The image is now iconic: a Newtown boy riding a school bus flashed the "V-sign" as he headed back to class for the first time since the horrific massacre last month.
What draws people — like that little boy — to the V? In times of trouble or triumph, in sadness or hope, at political rallies and sporting events, we often invoke the V. The V's list in history is long: Winston Churchill during World War II. Anti-Vietnam War activists in the 1960s. The pro-democracy group Solidarity in Poland during the Cold War. Protesters of the Arab Spring. (And that's just a few examples).
So why the V and why now? The sign does three unique things that are worth noting as we begin the long process of healing from the events at Sandy Hook Elementary School.
First, the V-sign empowers us when we feel helpless. In the wake of the Newtown shooting, many around the country asked, "Why?" We felt violated. Normally the site of playfulness, an elementary school turned into a nightmare. If a place like Sandy Hook is not safe, where is?
And we can imagine what the surviving children feel. How scared must that boy have been, riding the bus for the first time since that violent day?
The V helps us fight back. In academic parlance, it reclaims our "agency." We feel defiant, just like Churchill when he bared the symbol during the Battle of Britain in 1940. (He called it the "V for Victory.") At the time, the British seemed on the brink of defeat as they fought the Axis powers without allies. With the bombing of London and the U-boat blockade, things looked grim. But, the Brits soldiered on, displaying the V. In the face of seeming military disaster, they vowed to "never surrender" to Nazi oppression.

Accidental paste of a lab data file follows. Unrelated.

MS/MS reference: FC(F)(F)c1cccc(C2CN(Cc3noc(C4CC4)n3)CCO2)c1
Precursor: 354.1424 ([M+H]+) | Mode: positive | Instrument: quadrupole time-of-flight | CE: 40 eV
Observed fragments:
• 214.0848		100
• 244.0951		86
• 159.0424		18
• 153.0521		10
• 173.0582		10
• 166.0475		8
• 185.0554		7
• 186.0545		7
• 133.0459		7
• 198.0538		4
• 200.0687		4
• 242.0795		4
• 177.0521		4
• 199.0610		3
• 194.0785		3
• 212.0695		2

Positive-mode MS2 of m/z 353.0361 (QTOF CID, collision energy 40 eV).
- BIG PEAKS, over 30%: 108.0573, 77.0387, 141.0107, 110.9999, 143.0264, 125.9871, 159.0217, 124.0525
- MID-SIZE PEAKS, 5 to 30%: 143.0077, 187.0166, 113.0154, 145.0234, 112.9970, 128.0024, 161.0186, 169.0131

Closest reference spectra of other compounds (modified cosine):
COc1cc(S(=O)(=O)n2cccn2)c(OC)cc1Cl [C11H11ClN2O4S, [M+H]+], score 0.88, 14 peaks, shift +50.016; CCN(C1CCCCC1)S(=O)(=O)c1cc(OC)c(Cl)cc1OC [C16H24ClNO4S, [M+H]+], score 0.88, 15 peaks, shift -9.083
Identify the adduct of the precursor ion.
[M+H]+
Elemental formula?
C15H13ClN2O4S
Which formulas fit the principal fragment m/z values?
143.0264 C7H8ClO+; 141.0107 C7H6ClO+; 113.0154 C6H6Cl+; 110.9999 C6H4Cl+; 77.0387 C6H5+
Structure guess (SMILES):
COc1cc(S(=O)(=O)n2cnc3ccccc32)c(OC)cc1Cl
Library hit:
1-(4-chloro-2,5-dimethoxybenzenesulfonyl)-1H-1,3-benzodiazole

With the V, we resist an unfair world. We stand up and say: "I am one person, I am little, and the world's problems are large, but I will not give up." That, in a nutshell, is what the little Newtown boy did on his way to school.
In all likelihood, the child never heard of Churchill or World War II. He displayed the V unconsciously, a reflex he probably learned from television or his parents. Still, the sign — ingrained in our culture — allowed him to fight back in a moment of confusion and pain.
Second, the V lets us communicate. The sign transcends languages and cultures. It doesn't matter if you speak English or Spanish or Chinese. Anyone can understand the Newtown boy and his hope — a hope for a better world, without the horror of the Sandy Hook massacre. In this regard, the V shown with the palm facing out is a unique hand gesture — every other gesticulation, from the middle finger to "thumbs-up," vary in meaning around the world. Not so the V.
Finally, the V connects us. When we can communicate together, when we hope for a better world together, we become a community. In World War II, the underground resistance groups of occupied Europe took the "V for Victory" as their sign, symbolically joining hands with the people of London and Manchester in the fight against Hitler. After Pearl Harbor in 1941, Americans began sporting the V — cementing the new Allied alliance around a common symbol.
Years later, the common symbol of the V helped forge the Arab Spring, giving the different countries and constituencies in the Arab world an emblem of freedom around which to rally. In the Vietnam War it did much the same, uniting the various factions that made up the anti-war movement around the ideal of peace.
In the wake of the Newtown massacre, maybe that little boy and his V can unite a divided America around a common vision, a vision of a world with no more Sandy Hooks.
Nathaniel Zelinsky, 21, of New Haven is a senior majoring in history at Yale University.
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